Refocus

Disconnected?

Ever long to connect with God through his word but feel disconnected when you read the words on the page? I do.

Even after years of teaching Bible studies and doing daily devotions, I sometimes feel disconnected from God. Sometimes, my mind simply fails to connect with what the Spirit of God is trying to say to me through the words of Scripture.

Deferred Pain

When this happens, it’s usually an indication of something else going on in my life. Deferred pain, if you will.

That “something,” in my experience, is usually a combination of small somethings that added up slowly over time and created a big disconnect. So, my first step usually involves awareness of those smaller things and, essentially, addressing the sources causing this deferred pain.

Developing Awareness

That awareness comes though quietness and prayer. Through these practices, the Holy Spirit’s voice rises to the top of all the other voices vying for my attention.

He usually begins with reminders and directives:

  • Nothing is beyond the reach of my power.
  • Quit trying to force things to happen.
  • Wait for me to work.
  • Acknowledge me.
  • I will direct you.
  • Focus your thoughts.
  • Quit letting your fears direct your focus.

Slowly, through meditation on His Word and just existing in quietness, I am redirected to looking at Jesus instead of trying to find answers and solutions.

Focus determines reality. A truth that I need continually reminded of in my life.

The Cure for Loneliness

Psalm 1391Many POWs tell stories about endless nights in dark, dank cells. They tell about discouragement over lack of compassionate human contact. Their stories reek of loneliness.

Most of us might struggle relating to a POW’s story of loneliness. After all, we live surrounded by people and comforts and activity, enough to keep the odor of loneliness far away.

If loneliness plagues you, you realize you don’t need a prison cell to experience it. Loneliness knows no social bounds. It hits in rooms full of opportunity for interaction and satisfaction. In fact, rooms filled with other people often seem more lonely than your own, empty living room.

And if loneliness seems to be your best friend at times, you know the weapon it often becomes in the enemy’s hands. He knows we’re less of a threat when we’re lonely. He knows loneliness brings an inner focus that drives feelings to run over facts. He knows that helplessness, depression and discouragement flourish in the confines of loneliness. If he can keep loneliness prominent, he knows he can keep us from effectiveness.

The Cure for LonelinessPsalm 1393

As with so many maladies that compromise the health of our psyches (the human soul, spirit & mind), understanding loneliness allows us to make tremendous progress toward victory over its, and the enemy’s, impact on the effectiveness of our lives. With that, let’s gain understanding of loneliness with the goal of making progress toward its defeat.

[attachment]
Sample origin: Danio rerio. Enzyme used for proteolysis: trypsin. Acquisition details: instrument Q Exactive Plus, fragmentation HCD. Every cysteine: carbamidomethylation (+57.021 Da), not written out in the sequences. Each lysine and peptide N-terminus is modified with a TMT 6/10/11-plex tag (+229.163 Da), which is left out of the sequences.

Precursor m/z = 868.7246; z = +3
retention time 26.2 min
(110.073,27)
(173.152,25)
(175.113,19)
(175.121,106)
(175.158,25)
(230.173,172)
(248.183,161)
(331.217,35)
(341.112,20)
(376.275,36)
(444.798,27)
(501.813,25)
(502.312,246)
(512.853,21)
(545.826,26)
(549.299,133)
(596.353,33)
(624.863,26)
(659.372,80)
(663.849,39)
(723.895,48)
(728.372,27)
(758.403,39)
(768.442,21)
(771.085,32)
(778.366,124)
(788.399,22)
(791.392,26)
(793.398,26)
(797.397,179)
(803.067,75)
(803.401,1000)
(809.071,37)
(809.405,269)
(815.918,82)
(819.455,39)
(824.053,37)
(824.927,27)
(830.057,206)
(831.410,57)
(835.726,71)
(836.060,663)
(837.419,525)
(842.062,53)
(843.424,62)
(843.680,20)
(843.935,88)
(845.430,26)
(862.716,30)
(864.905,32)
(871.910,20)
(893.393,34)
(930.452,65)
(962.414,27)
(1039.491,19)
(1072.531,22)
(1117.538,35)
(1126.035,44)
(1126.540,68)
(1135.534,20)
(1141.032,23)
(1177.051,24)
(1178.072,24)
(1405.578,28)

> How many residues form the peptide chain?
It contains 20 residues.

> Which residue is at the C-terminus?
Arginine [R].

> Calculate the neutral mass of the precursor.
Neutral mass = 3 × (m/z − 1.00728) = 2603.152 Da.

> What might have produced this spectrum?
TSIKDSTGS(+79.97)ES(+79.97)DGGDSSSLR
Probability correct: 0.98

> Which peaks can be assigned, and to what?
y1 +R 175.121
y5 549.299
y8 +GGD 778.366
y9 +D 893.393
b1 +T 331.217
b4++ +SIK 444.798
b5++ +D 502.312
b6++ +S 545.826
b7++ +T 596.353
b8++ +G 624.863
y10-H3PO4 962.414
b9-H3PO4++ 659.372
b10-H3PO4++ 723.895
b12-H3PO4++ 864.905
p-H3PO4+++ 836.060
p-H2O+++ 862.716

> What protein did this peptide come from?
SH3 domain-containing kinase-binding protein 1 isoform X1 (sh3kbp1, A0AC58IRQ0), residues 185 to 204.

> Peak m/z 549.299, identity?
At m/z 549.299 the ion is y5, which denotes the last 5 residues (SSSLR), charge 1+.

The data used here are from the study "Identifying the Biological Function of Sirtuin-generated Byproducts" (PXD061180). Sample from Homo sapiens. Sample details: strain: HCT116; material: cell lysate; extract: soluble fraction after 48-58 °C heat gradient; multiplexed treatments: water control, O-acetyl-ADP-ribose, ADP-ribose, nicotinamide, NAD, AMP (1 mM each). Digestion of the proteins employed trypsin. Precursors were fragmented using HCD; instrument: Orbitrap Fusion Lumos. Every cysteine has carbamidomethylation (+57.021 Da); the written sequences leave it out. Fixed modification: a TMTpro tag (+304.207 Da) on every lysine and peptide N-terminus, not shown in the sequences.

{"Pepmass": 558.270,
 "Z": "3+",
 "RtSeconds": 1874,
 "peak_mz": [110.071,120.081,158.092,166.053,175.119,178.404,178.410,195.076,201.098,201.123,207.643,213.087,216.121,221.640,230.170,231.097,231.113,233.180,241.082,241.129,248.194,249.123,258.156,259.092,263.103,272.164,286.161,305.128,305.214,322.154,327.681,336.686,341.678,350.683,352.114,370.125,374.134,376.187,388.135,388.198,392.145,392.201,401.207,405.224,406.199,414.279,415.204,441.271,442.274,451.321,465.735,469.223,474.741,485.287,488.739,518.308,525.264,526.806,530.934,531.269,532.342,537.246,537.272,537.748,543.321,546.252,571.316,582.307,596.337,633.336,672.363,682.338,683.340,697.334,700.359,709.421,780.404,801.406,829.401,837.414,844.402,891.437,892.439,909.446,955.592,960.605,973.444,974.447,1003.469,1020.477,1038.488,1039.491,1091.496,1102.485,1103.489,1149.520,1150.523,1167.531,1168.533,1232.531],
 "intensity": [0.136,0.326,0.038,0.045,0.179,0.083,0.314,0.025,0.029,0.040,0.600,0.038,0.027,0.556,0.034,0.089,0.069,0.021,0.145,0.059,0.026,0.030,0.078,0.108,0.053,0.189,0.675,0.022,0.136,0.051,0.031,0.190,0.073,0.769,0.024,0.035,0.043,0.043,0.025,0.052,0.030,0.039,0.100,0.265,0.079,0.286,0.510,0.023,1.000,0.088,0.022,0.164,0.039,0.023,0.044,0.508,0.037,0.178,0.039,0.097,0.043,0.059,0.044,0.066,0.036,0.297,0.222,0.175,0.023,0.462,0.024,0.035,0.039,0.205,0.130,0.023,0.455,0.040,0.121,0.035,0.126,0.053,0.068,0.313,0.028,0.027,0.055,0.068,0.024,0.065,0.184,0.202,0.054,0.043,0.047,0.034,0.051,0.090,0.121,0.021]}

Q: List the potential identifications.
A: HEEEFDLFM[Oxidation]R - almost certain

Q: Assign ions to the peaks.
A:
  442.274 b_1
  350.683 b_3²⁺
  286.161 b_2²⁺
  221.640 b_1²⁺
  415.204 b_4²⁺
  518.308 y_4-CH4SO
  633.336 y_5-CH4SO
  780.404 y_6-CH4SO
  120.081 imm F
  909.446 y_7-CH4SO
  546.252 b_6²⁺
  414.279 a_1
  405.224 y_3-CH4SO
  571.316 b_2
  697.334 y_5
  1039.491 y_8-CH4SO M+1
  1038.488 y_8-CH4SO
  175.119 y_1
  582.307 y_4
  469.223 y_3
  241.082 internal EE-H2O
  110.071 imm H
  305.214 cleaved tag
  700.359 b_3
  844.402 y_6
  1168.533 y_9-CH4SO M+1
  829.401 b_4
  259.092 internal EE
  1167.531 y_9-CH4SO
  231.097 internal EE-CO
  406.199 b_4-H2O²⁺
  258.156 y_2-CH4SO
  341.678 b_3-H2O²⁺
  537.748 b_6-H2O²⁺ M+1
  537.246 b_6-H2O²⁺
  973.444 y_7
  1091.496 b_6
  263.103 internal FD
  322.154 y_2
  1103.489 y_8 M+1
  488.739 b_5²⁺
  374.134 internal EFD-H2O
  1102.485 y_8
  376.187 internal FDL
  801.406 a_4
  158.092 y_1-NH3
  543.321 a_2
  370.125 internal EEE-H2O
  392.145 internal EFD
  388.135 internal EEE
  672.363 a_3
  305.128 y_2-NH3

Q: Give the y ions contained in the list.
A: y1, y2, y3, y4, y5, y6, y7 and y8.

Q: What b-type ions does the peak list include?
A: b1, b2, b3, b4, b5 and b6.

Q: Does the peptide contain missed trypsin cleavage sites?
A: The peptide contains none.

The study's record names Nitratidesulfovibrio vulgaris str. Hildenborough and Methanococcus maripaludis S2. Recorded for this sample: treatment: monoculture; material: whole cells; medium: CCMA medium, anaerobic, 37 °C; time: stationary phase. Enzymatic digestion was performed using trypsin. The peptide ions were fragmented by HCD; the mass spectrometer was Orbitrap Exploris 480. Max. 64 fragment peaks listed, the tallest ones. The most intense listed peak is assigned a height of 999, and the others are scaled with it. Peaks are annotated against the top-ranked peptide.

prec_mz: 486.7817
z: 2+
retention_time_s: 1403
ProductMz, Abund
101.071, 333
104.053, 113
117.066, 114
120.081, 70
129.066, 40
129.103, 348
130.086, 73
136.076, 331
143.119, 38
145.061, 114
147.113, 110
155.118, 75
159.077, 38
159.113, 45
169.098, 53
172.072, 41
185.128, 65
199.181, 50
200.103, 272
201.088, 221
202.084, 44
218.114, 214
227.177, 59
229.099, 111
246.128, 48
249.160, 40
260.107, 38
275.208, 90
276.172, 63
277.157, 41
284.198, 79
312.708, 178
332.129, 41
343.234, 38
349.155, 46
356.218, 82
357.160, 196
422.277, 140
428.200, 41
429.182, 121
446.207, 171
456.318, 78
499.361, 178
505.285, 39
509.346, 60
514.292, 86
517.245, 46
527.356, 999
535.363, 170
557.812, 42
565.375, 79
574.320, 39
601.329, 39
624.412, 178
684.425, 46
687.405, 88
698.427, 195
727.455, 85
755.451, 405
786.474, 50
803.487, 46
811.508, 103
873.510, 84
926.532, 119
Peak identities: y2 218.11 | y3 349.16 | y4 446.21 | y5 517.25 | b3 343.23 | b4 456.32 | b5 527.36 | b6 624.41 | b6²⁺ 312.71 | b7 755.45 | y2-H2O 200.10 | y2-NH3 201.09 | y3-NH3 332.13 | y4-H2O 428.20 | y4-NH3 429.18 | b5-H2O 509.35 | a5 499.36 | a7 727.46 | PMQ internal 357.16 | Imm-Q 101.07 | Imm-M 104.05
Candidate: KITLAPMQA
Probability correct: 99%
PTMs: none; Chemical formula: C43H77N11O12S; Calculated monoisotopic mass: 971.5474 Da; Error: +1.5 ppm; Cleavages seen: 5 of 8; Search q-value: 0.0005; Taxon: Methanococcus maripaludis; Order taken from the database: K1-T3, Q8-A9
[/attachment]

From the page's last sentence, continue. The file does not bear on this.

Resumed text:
To defeat loneliness, we must understand that…

  1. Some parts of life are meant to be lived alone. Jacob’s transformation (Genesis 32:23-30). Joseph’s weeping (Genesis 43:30, 31). Jeremiah’s witnessing (Jeremiah 15:17). Nehemiah’s vigil for direction (Nehemiah 2:12-16). All give examples of situations a person often must walk through alone.
  2. God consistently addresses loneliness with companionships. God made Eve for Adam because it wasn’t good that he was alone (Genesis 2:18). God gave Elisha to Elijah to dispel the loneliness of depression (1 Kings 19:14-18). And God creates families to help overcome loneliness (Psalm 68:6). With unmistakable consistency, God dispels loneliness by creating opportunity for companionship.
  3. Companionship provides the greatest offensive for loneliness.  Companionship gives significant advantages, not the least of which involves ridding our lives of loneliness. Ecclesiastes 4:7-11 lists the benefits of companionship, including encouragement and increased effectiveness. Even Christ desired companionship during the greatest trial of his life. Though he failed to receive it, Matthew 26:36-45 clearly shows his longing for companionship as a source of encouragement as he walked a very lonely path.
  4. No matter how we feel, we’re never truly alone. The words of Matthew 28:20 likely sound somewhat familiar to most Christians… “And surely I am with you always, to the very end of the age.” Many find great comfort in this statement. The words of David in Psalm 139 describe the depth of this reality in every Christian’s life… “Where can I go from your Spirit? Where can I flee from your presence?” (v. 7) The more this truth fuels a person’s faith, the less room that exists for loneliness.

Psalm 1397Even with a scriptural understanding of loneliness, many (myself included) still struggle with feeling lonely on a regular basis. How can this be true when God so clearly shows us his heart’s desire for our lives to remain absent of loneliness? The answer, perhaps, likes with understanding true companionship.

Understanding Companionship